Wild in the Streets
|Wild in the Streets|
|Directed by||Barry Shear|
|Produced by||Samuel Z. Arkoff
James H. Nicholson
|Written by||Robert Thom|
|Based on||novella The Day It All Happened, Baby by Robert Thom|
|Music by||Les Baxter|
|Distributed by||American International Pictures|
|Running time||94 min.|
|Box office||$4,000,000 (rentals)|
Wild in the Streets is a 1968 film featuring Christopher Jones, Hal Holbrook, and Shelley Winters. It was produced by American International Pictures and based on a short story by writer Robert Thom. The movie, described as both "ludicrous" and "cautionary," was nominated for an Academy Award (for best film editing) and became a cult classic.
Wild in the Streets was first released to theaters in 1968. Its storyline was a reductio ad absurdum projection of contemporary issues of the time, taken to extremes, and played poignantly during 1968 — an election year with many controversies (the Vietnam War, the draft, civil rights, the population explosion, rioting and assassinations, and the baby boomer generation coming of age). The original magazine short story, titled "The Day it All Happened, Baby!" was expanded by its author to book length, and was published as a paperback novel by Pyramid Books.
The movie features cameos from several media personalities, including Melvin Belli, Dick Clark, Pamela Mason, Army Archerd, and Walter Winchell. Millie Perkins and Ed Begley have supporting roles, and Bobby Sherman interviews Max as president. In a pre-Brady Bunch role, Barry Williams plays the teenaged Max Frost at the beginning of the movie.
A soundtrack album was also successful, and the song "Shape of Things to Come" (written by songwriters Barry Mann and Cynthia Weil) and performed by the (fictional) band Max Frost and the Troopers, featured in the movie, became a No.22 hit on the US Billboard charts.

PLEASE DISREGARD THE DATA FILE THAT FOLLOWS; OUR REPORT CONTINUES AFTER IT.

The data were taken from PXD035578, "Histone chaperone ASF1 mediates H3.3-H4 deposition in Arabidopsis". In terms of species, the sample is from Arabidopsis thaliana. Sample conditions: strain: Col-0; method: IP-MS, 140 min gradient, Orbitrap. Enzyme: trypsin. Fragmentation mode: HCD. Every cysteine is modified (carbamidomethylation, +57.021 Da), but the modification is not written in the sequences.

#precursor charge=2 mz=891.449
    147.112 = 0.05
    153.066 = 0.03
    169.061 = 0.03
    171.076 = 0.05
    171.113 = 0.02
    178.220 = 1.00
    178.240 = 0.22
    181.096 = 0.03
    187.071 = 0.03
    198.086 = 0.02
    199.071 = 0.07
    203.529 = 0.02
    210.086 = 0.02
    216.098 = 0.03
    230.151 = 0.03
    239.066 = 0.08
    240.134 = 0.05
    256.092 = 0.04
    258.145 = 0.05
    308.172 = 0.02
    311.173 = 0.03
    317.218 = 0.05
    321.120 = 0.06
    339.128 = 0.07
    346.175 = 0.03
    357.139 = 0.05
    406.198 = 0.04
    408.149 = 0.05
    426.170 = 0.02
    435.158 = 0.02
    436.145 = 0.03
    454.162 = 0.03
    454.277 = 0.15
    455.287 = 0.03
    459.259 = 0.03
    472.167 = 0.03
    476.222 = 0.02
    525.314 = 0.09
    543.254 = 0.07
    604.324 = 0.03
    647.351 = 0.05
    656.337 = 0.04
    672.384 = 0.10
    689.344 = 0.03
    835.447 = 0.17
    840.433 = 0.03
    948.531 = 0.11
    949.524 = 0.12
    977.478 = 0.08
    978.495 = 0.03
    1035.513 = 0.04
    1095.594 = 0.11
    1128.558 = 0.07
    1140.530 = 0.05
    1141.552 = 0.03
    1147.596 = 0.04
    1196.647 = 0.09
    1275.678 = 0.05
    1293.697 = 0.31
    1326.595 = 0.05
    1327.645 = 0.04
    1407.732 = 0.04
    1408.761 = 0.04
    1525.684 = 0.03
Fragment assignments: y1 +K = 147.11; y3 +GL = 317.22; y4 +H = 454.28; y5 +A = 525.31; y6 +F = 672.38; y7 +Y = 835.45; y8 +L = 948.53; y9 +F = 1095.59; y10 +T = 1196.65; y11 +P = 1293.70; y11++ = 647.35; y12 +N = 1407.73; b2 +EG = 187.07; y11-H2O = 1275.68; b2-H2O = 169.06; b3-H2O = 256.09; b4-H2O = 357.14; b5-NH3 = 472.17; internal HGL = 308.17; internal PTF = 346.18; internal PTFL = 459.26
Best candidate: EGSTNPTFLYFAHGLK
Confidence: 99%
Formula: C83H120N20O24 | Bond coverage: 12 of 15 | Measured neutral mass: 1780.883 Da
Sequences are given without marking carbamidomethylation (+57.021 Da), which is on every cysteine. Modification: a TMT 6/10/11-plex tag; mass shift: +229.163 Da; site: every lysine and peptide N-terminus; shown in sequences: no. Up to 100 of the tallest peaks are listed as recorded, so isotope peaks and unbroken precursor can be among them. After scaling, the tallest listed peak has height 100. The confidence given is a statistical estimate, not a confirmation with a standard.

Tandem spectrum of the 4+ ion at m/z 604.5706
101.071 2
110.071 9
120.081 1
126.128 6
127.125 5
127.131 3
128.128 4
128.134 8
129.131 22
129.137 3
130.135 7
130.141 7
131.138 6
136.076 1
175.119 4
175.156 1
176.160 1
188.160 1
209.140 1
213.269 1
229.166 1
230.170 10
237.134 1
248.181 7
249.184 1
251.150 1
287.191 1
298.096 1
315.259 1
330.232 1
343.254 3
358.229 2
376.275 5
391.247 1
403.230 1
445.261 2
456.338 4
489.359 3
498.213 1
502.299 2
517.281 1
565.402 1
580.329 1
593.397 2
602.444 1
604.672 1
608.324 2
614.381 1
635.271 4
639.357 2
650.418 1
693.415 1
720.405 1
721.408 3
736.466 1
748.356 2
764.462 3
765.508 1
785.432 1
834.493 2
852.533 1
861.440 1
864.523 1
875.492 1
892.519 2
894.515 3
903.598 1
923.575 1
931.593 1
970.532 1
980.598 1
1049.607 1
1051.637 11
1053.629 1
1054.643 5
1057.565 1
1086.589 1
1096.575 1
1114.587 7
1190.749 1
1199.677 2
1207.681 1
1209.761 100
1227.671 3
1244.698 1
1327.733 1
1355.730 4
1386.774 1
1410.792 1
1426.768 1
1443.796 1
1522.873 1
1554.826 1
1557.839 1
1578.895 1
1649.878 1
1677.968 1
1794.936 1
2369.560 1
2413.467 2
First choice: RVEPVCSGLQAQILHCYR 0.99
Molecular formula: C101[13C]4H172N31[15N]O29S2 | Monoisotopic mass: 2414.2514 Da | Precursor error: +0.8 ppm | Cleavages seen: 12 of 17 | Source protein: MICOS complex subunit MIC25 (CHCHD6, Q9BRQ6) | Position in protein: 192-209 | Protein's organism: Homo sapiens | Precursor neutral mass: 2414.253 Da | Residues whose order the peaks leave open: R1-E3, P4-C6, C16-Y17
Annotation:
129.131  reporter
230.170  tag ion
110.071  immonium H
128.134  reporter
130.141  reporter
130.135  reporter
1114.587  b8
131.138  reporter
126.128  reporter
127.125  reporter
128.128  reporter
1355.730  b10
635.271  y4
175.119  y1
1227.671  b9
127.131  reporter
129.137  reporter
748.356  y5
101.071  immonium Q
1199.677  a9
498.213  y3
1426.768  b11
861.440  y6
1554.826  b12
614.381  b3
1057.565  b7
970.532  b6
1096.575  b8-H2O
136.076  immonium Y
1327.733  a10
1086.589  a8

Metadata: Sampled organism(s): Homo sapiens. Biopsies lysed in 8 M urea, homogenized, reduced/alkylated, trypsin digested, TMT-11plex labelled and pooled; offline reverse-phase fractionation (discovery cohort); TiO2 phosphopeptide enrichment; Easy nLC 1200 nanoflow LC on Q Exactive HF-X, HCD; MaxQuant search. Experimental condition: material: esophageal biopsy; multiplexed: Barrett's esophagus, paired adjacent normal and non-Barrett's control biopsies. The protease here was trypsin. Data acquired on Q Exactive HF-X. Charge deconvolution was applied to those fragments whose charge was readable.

Christopher Jones stars as rock singer and aspiring revolutionary Max Frost (born Max Jacob Flatow Jr.; his first public act of violence was blowing up his family's new car). Frost's band, The Troopers, live together with him, their women, and others in a sprawling Los Angeles mansion. The band includes his 15-year-old genius attorney Billy Cage (Kevin Coughlin) on lead guitar, ex-child actor and girlfriend Sally LeRoy (Diane Varsi) on keyboards, hook-handed Abraham Salteen (Larry Bishop) on bass guitar and trumpet, and anthropologist Stanley X (Richard Pryor) on drums.
When Max is asked to sing at a televised political rally by Kennedyesque Senate candidate Johnny Fergus (Hal Holbrook), who is running on a platform to lower the voting age from 21 to 18 (a genuine issue, not passed until 1971), he and The Troopers appear — but Max stuns everyone by calling instead for the voting age to become 14, then finishes the show with an improvised song, "Fourteen Or Fight!", and a call for a demonstration.
Max's fans (and other young people, by the thousands) stir to action, and within 24 hours protests have begun in cities around the United States. Fergus' advisors want him to denounce Max, but instead he agrees to support the demonstrations, and change his campaign — if Max and his group will compromise, accept a voting age of 15 instead, abide by the law, and appeal to the demonstrators to go home peaceably. Max agrees, and the two appear together on television, and in person the next day using the less offensive mantra "fifteen and ready".